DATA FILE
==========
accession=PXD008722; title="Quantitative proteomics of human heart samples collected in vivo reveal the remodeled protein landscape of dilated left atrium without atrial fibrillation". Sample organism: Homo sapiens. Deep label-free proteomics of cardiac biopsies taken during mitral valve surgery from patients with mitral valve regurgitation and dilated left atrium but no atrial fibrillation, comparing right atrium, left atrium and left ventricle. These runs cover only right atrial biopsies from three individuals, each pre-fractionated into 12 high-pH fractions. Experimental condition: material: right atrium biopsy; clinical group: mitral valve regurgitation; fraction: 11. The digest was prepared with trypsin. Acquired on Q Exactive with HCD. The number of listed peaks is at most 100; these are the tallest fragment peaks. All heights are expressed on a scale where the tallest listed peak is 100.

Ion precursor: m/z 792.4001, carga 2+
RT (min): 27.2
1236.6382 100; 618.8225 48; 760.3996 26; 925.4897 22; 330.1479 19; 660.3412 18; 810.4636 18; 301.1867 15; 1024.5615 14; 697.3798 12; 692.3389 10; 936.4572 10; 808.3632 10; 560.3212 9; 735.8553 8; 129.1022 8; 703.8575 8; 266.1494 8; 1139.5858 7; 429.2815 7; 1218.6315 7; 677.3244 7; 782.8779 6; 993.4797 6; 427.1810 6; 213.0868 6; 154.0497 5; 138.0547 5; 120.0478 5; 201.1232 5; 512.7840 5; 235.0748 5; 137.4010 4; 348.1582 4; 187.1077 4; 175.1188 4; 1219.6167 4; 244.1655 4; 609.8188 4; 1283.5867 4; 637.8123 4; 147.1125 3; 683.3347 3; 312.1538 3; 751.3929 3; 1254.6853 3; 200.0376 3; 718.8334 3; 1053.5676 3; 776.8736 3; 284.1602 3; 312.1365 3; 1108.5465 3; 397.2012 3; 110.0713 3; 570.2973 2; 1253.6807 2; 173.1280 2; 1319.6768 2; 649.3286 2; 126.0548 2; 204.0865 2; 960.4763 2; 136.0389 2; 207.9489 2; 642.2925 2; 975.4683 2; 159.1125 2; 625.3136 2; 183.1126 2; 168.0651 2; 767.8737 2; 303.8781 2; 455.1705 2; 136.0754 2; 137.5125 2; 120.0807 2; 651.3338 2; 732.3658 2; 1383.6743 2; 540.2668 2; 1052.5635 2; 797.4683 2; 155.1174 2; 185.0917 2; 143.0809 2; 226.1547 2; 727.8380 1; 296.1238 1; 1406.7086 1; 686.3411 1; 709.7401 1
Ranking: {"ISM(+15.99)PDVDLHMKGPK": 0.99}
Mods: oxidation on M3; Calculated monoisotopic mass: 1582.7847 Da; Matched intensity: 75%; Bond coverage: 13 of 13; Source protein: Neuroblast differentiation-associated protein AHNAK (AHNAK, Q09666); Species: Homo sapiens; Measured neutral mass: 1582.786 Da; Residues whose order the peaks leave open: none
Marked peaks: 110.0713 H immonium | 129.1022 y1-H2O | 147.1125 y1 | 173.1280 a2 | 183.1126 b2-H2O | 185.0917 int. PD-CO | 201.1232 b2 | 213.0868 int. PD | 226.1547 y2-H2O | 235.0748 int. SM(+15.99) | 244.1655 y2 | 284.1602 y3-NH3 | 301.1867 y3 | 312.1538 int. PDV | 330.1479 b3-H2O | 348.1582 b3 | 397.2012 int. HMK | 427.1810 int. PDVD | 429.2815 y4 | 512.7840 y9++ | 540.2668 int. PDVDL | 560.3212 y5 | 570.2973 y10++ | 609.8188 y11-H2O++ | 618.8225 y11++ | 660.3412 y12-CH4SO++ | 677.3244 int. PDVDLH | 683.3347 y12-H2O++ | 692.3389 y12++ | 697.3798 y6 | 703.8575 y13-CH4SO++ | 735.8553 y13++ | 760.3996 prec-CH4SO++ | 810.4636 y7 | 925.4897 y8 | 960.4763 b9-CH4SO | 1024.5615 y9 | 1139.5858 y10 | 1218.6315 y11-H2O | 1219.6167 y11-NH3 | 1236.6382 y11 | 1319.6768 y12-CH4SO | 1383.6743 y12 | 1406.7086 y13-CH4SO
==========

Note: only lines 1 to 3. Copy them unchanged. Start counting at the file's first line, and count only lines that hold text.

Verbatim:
accession=PXD008722; title="Quantitative proteomics of human heart samples collected in vivo reveal the remodeled protein landscape of dilated left atrium without atrial fibrillation". Sample organism: Homo sapiens. Deep label-free proteomics of cardiac biopsies taken during mitral valve surgery from patients with mitral valve regurgitation and dilated left atrium but no atrial fibrillation, comparing right atrium, left atrium and left ventricle. These runs cover only right atrial biopsies from three individuals, each pre-fractionated into 12 high-pH fractions. Experimental condition: material: right atrium biopsy; clinical group: mitral valve regurgitation; fraction: 11. The digest was prepared with trypsin. Acquired on Q Exactive with HCD. The number of listed peaks is at most 100; these are the tallest fragment peaks. All heights are expressed on a scale where the tallest listed peak is 100.

Ion precursor: m/z 792.4001, carga 2+
RT (min): 27.2